U.S. secretary of state raises ‘troubling allegations’ during phone call with de facto civilian leader
Aung San Suu Kyi faced mounting criticism on Tuesday over what some world leaders are now calling the “ethnic cleansing” of Myanmar’s Rohingya minority, despite her plea for patience from the international community.
The head of Myanmar’s civilian administration pledged to hold rights violators to account over the crisis in Rakhine state, but refused to blame Myanmar’s powerful military for the attacks that have driven 421,000 Muslim Rohingya out of her mainly Buddhist country. But her speech, delivered in English and clearly aimed at deflecting international anger as world leaders gathered at the United Nations General Assembly in New York, failed to quell international anger at reports that the Rohingya are being burned out of their homes.
“The military operation must stop, humanitarian access must be guaranteed and the rule of law restored in the face of what we know is ethnic cleansing,” French President Emmanuel Macron told world leaders gathered for the week of high-level diplomacy.
The United States has been careful not to blame Myanmar’s civilian leadership for the attacks because the country’s military retains control of security operations in troubled areas like northern Rakhine, but Secretary of State Rex Tillerson was moved to call Suu Kyi. While Tillerson welcomed the pledge to crack down on abuses, he also urged both the government and the military “to address deeply troubling allegations of human rights abuses and violations” during the telephone conversation, his spokeswoman said.
Macron and Tillerson’s concerns echoed those of U.N. Secretary-General Antonio Guterres, who issued a blunt demand that Myanmar halt military operations and of Britain, which suspended training courses for the Myanmar military in light of the violence in Rakhine.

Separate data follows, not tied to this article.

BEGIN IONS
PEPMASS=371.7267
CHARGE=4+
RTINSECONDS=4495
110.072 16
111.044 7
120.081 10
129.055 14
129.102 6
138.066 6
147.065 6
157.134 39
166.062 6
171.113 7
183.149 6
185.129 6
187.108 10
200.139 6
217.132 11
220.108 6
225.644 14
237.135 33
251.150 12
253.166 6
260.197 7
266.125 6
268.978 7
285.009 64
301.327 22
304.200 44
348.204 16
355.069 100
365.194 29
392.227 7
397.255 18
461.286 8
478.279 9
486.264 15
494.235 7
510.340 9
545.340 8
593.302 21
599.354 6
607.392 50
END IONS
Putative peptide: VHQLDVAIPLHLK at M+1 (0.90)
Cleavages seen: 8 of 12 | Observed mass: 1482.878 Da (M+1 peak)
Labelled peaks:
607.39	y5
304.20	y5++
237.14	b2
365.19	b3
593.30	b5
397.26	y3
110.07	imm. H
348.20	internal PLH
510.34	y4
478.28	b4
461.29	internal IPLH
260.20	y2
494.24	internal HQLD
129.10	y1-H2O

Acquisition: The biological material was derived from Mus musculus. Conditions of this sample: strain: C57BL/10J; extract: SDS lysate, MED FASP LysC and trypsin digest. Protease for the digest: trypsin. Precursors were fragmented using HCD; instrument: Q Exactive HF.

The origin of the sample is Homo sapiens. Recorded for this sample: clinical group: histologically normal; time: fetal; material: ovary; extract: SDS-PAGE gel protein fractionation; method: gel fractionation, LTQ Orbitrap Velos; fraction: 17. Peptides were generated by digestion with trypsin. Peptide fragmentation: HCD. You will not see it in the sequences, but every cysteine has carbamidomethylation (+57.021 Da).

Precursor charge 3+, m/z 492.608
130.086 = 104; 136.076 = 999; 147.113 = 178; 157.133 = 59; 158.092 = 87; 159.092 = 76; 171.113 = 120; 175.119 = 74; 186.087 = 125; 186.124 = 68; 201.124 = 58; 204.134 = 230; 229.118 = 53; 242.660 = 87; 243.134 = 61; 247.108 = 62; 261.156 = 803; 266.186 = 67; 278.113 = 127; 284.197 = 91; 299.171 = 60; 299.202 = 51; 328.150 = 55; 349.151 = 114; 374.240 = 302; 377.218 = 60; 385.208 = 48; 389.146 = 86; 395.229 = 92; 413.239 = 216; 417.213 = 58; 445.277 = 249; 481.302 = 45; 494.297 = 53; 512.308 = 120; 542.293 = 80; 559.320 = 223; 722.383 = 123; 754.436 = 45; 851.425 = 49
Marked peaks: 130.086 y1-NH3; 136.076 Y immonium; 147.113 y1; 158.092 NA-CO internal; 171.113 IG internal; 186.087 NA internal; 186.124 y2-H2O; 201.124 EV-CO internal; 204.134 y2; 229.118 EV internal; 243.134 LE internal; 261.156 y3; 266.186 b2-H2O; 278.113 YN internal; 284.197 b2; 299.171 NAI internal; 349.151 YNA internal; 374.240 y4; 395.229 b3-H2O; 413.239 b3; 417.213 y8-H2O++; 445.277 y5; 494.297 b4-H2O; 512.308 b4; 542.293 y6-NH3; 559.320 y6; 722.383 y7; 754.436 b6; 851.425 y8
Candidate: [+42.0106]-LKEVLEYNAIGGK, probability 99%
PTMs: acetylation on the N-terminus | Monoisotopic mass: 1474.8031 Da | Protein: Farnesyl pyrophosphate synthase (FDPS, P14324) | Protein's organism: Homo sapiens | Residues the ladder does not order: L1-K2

“The authorities in Myanmar must end the military operations and allow unhindered humanitarian access,” Guterres told the General Assembly. “They must also address the grievances of the Rohingya, whose status has been left unresolved for far too long.”
Amnesty International joined the outcry, saying Suu Kyi was “burying her head in the sand” over documented army abuses and claims of rape, murder and the systematic clearing of scores of villages. And in New York, there was pressure from leaders like Turkey’s President Recep Tayyip Erdogan and Nigeria’s President Muhammadu Buhari, who compared the crisis to the 1995 Srebrenica massacre in Bosnia and the 1994 genocide in Rwanda.
“If this tragedy in Myanmar is not stopped, the history of humanity will face the embarrassment of another dark stain,” Erdogan said, calling for the Rohingya sheltering in Bangladesh to be allowed to return to the homes in which they “have lived for centuries.”
In her long-anticipated speech, Suu Kyi—a former political prisoner and Nobel Peace laureate who won international acclaim for her role in campaigning for a return to elected rule in Myanmar—failed to offer any concrete way out of the crisis. Supporters and observers say the 72-year-old lacks the authority to rein in the military, which ran the country for 50 years and only recently ceded limited powers to her civilian government.